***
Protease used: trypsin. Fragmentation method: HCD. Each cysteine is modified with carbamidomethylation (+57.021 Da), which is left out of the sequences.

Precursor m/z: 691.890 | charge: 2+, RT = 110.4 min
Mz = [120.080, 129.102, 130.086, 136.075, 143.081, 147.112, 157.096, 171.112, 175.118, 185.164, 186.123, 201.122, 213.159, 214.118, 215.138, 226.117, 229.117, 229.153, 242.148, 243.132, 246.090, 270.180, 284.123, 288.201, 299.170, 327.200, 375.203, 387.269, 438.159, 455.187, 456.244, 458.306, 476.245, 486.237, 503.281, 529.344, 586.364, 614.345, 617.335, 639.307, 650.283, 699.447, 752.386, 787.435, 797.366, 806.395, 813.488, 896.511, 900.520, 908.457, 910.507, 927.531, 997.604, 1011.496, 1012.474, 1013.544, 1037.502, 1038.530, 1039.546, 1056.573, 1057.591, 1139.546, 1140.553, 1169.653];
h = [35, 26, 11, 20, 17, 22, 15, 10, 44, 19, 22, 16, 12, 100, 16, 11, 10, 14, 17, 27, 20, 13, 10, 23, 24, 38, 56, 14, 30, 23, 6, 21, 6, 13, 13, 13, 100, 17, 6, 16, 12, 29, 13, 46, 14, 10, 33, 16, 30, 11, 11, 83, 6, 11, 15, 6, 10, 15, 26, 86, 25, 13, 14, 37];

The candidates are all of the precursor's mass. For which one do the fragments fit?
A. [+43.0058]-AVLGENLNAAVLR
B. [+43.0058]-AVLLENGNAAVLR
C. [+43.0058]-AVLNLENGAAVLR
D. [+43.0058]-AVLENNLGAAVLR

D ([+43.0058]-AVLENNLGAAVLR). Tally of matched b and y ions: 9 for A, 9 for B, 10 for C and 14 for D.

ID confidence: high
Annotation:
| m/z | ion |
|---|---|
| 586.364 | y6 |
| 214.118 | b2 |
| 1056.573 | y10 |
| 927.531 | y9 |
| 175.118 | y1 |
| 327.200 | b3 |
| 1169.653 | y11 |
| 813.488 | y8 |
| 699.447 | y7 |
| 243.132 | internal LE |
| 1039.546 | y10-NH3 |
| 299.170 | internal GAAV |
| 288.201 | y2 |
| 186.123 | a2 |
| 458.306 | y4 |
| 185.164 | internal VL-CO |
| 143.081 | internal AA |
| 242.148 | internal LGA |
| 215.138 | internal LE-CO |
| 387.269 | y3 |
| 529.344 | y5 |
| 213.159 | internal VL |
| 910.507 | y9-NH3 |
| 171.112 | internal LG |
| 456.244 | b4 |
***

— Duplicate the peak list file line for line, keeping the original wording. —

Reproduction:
Protease used: trypsin. Fragmentation method: HCD. Each cysteine is modified with carbamidomethylation (+57.021 Da), which is left out of the sequences.

Precursor m/z: 691.890 | charge: 2+, RT = 110.4 min
Mz = [120.080, 129.102, 130.086, 136.075, 143.081, 147.112, 157.096, 171.112, 175.118, 185.164, 186.123, 201.122, 213.159, 214.118, 215.138, 226.117, 229.117, 229.153, 242.148, 243.132, 246.090, 270.180, 284.123, 288.201, 299.170, 327.200, 375.203, 387.269, 438.159, 455.187, 456.244, 458.306, 476.245, 486.237, 503.281, 529.344, 586.364, 614.345, 617.335, 639.307, 650.283, 699.447, 752.386, 787.435, 797.366, 806.395, 813.488, 896.511, 900.520, 908.457, 910.507, 927.531, 997.604, 1011.496, 1012.474, 1013.544, 1037.502, 1038.530, 1039.546, 1056.573, 1057.591, 1139.546, 1140.553, 1169.653];
h = [35, 26, 11, 20, 17, 22, 15, 10, 44, 19, 22, 16, 12, 100, 16, 11, 10, 14, 17, 27, 20, 13, 10, 23, 24, 38, 56, 14, 30, 23, 6, 21, 6, 13, 13, 13, 100, 17, 6, 16, 12, 29, 13, 46, 14, 10, 33, 16, 30, 11, 11, 83, 6, 11, 15, 6, 10, 15, 26, 86, 25, 13, 14, 37];

The candidates are all of the precursor's mass. For which one do the fragments fit?
A. [+43.0058]-AVLGENLNAAVLR
B. [+43.0058]-AVLLENGNAAVLR
C. [+43.0058]-AVLNLENGAAVLR
D. [+43.0058]-AVLENNLGAAVLR

D ([+43.0058]-AVLENNLGAAVLR). Tally of matched b and y ions: 9 for A, 9 for B, 10 for C and 14 for D.

ID confidence: high
Annotation:
| m/z | ion |
|---|---|
| 586.364 | y6 |
| 214.118 | b2 |
| 1056.573 | y10 |
| 927.531 | y9 |
| 175.118 | y1 |
| 327.200 | b3 |
| 1169.653 | y11 |
| 813.488 | y8 |
| 699.447 | y7 |
| 243.132 | internal LE |
| 1039.546 | y10-NH3 |
| 299.170 | internal GAAV |
| 288.201 | y2 |
| 186.123 | a2 |
| 458.306 | y4 |
| 185.164 | internal VL-CO |
| 143.081 | internal AA |
| 242.148 | internal LGA |
| 215.138 | internal LE-CO |
| 387.269 | y3 |
| 529.344 | y5 |
| 213.159 | internal VL |
| 910.507 | y9-NH3 |
| 171.112 | internal LG |
| 456.244 | b4 |